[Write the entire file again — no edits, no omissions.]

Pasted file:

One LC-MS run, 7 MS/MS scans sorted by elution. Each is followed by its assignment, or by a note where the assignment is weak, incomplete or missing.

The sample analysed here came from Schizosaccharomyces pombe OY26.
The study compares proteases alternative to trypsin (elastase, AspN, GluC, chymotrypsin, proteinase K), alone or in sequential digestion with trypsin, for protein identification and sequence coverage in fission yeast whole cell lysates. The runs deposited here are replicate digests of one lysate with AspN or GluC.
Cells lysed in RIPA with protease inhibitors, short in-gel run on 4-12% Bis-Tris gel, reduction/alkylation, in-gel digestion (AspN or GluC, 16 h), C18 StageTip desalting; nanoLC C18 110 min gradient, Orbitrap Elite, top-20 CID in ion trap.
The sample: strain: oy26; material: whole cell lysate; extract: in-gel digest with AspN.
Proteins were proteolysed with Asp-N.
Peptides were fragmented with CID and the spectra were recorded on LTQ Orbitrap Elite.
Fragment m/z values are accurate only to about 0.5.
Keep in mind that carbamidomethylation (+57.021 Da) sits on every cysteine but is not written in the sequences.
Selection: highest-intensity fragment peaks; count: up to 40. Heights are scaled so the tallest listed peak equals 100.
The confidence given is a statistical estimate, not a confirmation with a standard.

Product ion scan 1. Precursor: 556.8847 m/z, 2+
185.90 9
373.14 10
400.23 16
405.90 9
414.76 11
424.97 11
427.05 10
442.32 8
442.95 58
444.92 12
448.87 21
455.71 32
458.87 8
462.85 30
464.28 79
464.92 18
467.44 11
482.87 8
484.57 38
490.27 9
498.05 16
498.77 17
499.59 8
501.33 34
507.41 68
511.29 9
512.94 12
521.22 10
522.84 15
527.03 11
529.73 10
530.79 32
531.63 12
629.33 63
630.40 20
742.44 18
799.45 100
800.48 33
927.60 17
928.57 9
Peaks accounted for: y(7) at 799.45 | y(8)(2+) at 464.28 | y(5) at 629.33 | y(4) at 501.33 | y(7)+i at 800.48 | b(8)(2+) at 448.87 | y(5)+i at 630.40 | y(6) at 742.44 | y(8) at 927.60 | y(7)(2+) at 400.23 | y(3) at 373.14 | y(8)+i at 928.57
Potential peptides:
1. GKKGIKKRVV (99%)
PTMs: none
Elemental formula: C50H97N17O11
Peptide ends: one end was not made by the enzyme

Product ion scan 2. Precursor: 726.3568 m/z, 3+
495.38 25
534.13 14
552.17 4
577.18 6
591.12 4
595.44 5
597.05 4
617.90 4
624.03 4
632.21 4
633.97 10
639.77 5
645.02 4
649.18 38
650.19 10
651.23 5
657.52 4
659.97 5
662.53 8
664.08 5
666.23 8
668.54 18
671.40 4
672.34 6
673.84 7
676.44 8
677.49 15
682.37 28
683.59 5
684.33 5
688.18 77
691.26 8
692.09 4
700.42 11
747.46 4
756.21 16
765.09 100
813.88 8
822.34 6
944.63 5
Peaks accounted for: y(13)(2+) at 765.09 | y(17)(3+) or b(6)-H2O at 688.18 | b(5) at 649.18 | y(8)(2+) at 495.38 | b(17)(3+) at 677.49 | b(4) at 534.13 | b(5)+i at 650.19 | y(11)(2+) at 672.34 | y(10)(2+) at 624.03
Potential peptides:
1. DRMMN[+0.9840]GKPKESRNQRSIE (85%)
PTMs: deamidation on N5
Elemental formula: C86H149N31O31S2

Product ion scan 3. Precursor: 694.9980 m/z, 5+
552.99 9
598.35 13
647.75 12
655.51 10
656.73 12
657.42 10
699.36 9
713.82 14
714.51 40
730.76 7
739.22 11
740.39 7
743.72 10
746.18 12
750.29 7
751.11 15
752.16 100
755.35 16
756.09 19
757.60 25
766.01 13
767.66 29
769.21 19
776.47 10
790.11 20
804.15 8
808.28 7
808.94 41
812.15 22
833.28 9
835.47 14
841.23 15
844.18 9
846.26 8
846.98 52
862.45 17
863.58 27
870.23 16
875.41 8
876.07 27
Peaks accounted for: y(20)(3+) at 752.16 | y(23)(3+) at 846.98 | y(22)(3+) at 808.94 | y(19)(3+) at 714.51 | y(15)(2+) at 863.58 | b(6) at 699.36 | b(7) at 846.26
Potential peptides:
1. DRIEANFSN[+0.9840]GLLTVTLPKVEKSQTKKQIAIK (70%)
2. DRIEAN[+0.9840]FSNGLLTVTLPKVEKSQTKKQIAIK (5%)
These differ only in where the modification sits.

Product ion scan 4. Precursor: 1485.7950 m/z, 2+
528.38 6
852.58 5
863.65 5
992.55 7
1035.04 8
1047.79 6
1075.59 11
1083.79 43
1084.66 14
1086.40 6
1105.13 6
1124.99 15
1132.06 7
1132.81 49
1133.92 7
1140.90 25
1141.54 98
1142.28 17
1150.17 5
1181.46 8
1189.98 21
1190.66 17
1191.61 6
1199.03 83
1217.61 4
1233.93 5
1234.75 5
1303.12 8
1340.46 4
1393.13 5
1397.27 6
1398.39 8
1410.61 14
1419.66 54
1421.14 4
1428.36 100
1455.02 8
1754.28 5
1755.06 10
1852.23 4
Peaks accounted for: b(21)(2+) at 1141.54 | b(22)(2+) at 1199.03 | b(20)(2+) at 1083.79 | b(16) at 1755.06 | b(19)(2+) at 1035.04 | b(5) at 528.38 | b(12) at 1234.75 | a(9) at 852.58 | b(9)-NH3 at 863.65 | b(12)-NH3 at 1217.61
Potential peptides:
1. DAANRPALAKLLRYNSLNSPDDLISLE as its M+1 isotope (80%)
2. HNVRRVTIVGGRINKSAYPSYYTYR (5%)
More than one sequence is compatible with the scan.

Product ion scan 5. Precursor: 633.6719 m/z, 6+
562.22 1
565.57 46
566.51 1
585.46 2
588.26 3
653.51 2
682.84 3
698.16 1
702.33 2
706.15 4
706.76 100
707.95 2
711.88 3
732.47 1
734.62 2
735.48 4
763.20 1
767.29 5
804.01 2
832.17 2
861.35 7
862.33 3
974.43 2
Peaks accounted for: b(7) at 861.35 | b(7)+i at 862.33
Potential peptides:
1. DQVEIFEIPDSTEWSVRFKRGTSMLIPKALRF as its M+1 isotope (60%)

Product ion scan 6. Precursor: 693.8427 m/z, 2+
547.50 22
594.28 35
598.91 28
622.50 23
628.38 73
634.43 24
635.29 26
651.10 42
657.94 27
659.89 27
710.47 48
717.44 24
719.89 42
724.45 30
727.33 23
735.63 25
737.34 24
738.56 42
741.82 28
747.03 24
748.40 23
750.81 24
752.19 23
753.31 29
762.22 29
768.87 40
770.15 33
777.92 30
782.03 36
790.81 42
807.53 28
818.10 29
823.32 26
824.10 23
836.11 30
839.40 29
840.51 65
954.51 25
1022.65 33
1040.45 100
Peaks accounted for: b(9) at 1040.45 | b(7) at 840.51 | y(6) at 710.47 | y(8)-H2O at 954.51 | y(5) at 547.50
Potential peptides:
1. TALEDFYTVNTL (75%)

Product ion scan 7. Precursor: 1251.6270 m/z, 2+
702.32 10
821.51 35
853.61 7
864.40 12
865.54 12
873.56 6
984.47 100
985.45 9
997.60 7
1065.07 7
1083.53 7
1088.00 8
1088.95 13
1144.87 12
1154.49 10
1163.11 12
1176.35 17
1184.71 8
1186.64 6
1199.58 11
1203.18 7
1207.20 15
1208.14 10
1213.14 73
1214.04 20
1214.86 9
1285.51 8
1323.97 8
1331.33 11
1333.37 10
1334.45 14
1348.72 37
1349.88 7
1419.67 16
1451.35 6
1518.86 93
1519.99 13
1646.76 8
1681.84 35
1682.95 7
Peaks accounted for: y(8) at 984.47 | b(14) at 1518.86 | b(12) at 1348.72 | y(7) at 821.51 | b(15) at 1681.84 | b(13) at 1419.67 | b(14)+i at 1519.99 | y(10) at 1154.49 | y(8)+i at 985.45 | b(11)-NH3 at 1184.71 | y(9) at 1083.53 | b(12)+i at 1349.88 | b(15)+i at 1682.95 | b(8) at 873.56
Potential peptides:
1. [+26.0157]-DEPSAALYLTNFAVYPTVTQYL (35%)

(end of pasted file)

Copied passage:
One LC-MS run, 7 MS/MS scans sorted by elution. Each is followed by its assignment, or by a note where the assignment is weak, incomplete or missing.

The sample analysed here came from Schizosaccharomyces pombe OY26.
The study compares proteases alternative to trypsin (elastase, AspN, GluC, chymotrypsin, proteinase K), alone or in sequential digestion with trypsin, for protein identification and sequence coverage in fission yeast whole cell lysates. The runs deposited here are replicate digests of one lysate with AspN or GluC.
Cells lysed in RIPA with protease inhibitors, short in-gel run on 4-12% Bis-Tris gel, reduction/alkylation, in-gel digestion (AspN or GluC, 16 h), C18 StageTip desalting; nanoLC C18 110 min gradient, Orbitrap Elite, top-20 CID in ion trap.
The sample: strain: oy26; material: whole cell lysate; extract: in-gel digest with AspN.
Proteins were proteolysed with Asp-N.
Peptides were fragmented with CID and the spectra were recorded on LTQ Orbitrap Elite.
Fragment m/z values are accurate only to about 0.5.
Keep in mind that carbamidomethylation (+57.021 Da) sits on every cysteine but is not written in the sequences.
Selection: highest-intensity fragment peaks; count: up to 40. Heights are scaled so the tallest listed peak equals 100.
The confidence given is a statistical estimate, not a confirmation with a standard.

Product ion scan 1. Precursor: 556.8847 m/z, 2+
185.90 9
373.14 10
400.23 16
405.90 9
414.76 11
424.97 11
427.05 10
442.32 8
442.95 58
444.92 12
448.87 21
455.71 32
458.87 8
462.85 30
464.28 79
464.92 18
467.44 11
482.87 8
484.57 38
490.27 9
498.05 16
498.77 17
499.59 8
501.33 34
507.41 68
511.29 9
512.94 12
521.22 10
522.84 15
527.03 11
529.73 10
530.79 32
531.63 12
629.33 63
630.40 20
742.44 18
799.45 100
800.48 33
927.60 17
928.57 9
Peaks accounted for: y(7) at 799.45 | y(8)(2+) at 464.28 | y(5) at 629.33 | y(4) at 501.33 | y(7)+i at 800.48 | b(8)(2+) at 448.87 | y(5)+i at 630.40 | y(6) at 742.44 | y(8) at 927.60 | y(7)(2+) at 400.23 | y(3) at 373.14 | y(8)+i at 928.57
Potential peptides:
1. GKKGIKKRVV (99%)
PTMs: none
Elemental formula: C50H97N17O11
Peptide ends: one end was not made by the enzyme

Product ion scan 2. Precursor: 726.3568 m/z, 3+
495.38 25
534.13 14
552.17 4
577.18 6
591.12 4
595.44 5
597.05 4
617.90 4
624.03 4
632.21 4
633.97 10
639.77 5
645.02 4
649.18 38
650.19 10
651.23 5
657.52 4
659.97 5
662.53 8
664.08 5
666.23 8
668.54 18
671.40 4
672.34 6
673.84 7
676.44 8
677.49 15
682.37 28
683.59 5
684.33 5
688.18 77
691.26 8
692.09 4
700.42 11
747.46 4
756.21 16
765.09 100
813.88 8
822.34 6
944.63 5
Peaks accounted for: y(13)(2+) at 765.09 | y(17)(3+) or b(6)-H2O at 688.18 | b(5) at 649.18 | y(8)(2+) at 495.38 | b(17)(3+) at 677.49 | b(4) at 534.13 | b(5)+i at 650.19 | y(11)(2+) at 672.34 | y(10)(2+) at 624.03
Potential peptides:
1. DRMMN[+0.9840]GKPKESRNQRSIE (85%)
PTMs: deamidation on N5
Elemental formula: C86H149N31O31S2

Product ion scan 3. Precursor: 694.9980 m/z, 5+
552.99 9
598.35 13
647.75 12
655.51 10
656.73 12
657.42 10
699.36 9
713.82 14
714.51 40
730.76 7
739.22 11
740.39 7
743.72 10
746.18 12
750.29 7
751.11 15
752.16 100
755.35 16
756.09 19
757.60 25
766.01 13
767.66 29
769.21 19
776.47 10
790.11 20
804.15 8
808.28 7
808.94 41
812.15 22
833.28 9
835.47 14
841.23 15
844.18 9
846.26 8
846.98 52
862.45 17
863.58 27
870.23 16
875.41 8
876.07 27
Peaks accounted for: y(20)(3+) at 752.16 | y(23)(3+) at 846.98 | y(22)(3+) at 808.94 | y(19)(3+) at 714.51 | y(15)(2+) at 863.58 | b(6) at 699.36 | b(7) at 846.26
Potential peptides:
1. DRIEANFSN[+0.9840]GLLTVTLPKVEKSQTKKQIAIK (70%)
2. DRIEAN[+0.9840]FSNGLLTVTLPKVEKSQTKKQIAIK (5%)
These differ only in where the modification sits.

Product ion scan 4. Precursor: 1485.7950 m/z, 2+
528.38 6
852.58 5
863.65 5
992.55 7
1035.04 8
1047.79 6
1075.59 11
1083.79 43
1084.66 14
1086.40 6
1105.13 6
1124.99 15
1132.06 7
1132.81 49
1133.92 7
1140.90 25
1141.54 98
1142.28 17
1150.17 5
1181.46 8
1189.98 21
1190.66 17
1191.61 6
1199.03 83
1217.61 4
1233.93 5
1234.75 5
1303.12 8
1340.46 4
1393.13 5
1397.27 6
1398.39 8
1410.61 14
1419.66 54
1421.14 4
1428.36 100
1455.02 8
1754.28 5
1755.06 10
1852.23 4
Peaks accounted for: b(21)(2+) at 1141.54 | b(22)(2+) at 1199.03 | b(20)(2+) at 1083.79 | b(16) at 1755.06 | b(19)(2+) at 1035.04 | b(5) at 528.38 | b(12) at 1234.75 | a(9) at 852.58 | b(9)-NH3 at 863.65 | b(12)-NH3 at 1217.61
Potential peptides:
1. DAANRPALAKLLRYNSLNSPDDLISLE as its M+1 isotope (80%)
2. HNVRRVTIVGGRINKSAYPSYYTYR (5%)
More than one sequence is compatible with the scan.

Product ion scan 5. Precursor: 633.6719 m/z, 6+
562.22 1
565.57 46
566.51 1
585.46 2
588.26 3
653.51 2
682.84 3
698.16 1
702.33 2
706.15 4
706.76 100
707.95 2
711.88 3
732.47 1
734.62 2
735.48 4
763.20 1
767.29 5
804.01 2
832.17 2
861.35 7
862.33 3
974.43 2
Peaks accounted for: b(7) at 861.35 | b(7)+i at 862.33
Potential peptides:
1. DQVEIFEIPDSTEWSVRFKRGTSMLIPKALRF as its M+1 isotope (60%)

Product ion scan 6. Precursor: 693.8427 m/z, 2+
547.50 22
594.28 35
598.91 28
622.50 23
628.38 73
634.43 24
635.29 26
651.10 42
657.94 27
659.89 27
710.47 48
717.44 24
719.89 42
724.45 30
727.33 23
735.63 25
737.34 24
738.56 42
741.82 28
747.03 24
748.40 23
750.81 24
752.19 23
753.31 29
762.22 29
768.87 40
770.15 33
777.92 30
782.03 36
790.81 42
807.53 28
818.10 29
823.32 26
824.10 23
836.11 30
839.40 29
840.51 65
954.51 25
1022.65 33
1040.45 100
Peaks accounted for: b(9) at 1040.45 | b(7) at 840.51 | y(6) at 710.47 | y(8)-H2O at 954.51 | y(5) at 547.50
Potential peptides:
1. TALEDFYTVNTL (75%)

Product ion scan 7. Precursor: 1251.6270 m/z, 2+
702.32 10
821.51 35
853.61 7
864.40 12
865.54 12
873.56 6
984.47 100
985.45 9
997.60 7
1065.07 7
1083.53 7
1088.00 8
1088.95 13
1144.87 12
1154.49 10
1163.11 12
1176.35 17
1184.71 8
1186.64 6
1199.58 11
1203.18 7
1207.20 15
1208.14 10
1213.14 73
1214.04 20
1214.86 9
1285.51 8
1323.97 8
1331.33 11
1333.37 10
1334.45 14
1348.72 37
1349.88 7
1419.67 16
1451.35 6
1518.86 93
1519.99 13
1646.76 8
1681.84 35
1682.95 7
Peaks accounted for: y(8) at 984.47 | b(14) at 1518.86 | b(12) at 1348.72 | y(7) at 821.51 | b(15) at 1681.84 | b(13) at 1419.67 | b(14)+i at 1519.99 | y(10) at 1154.49 | y(8)+i at 985.45 | b(11)-NH3 at 1184.71 | y(9) at 1083.53 | b(12)+i at 1349.88 | b(15)+i at 1682.95 | b(8) at 873.56
Potential peptides:
1. [+26.0157]-DEPSAALYLTNFAVYPTVTQYL (35%)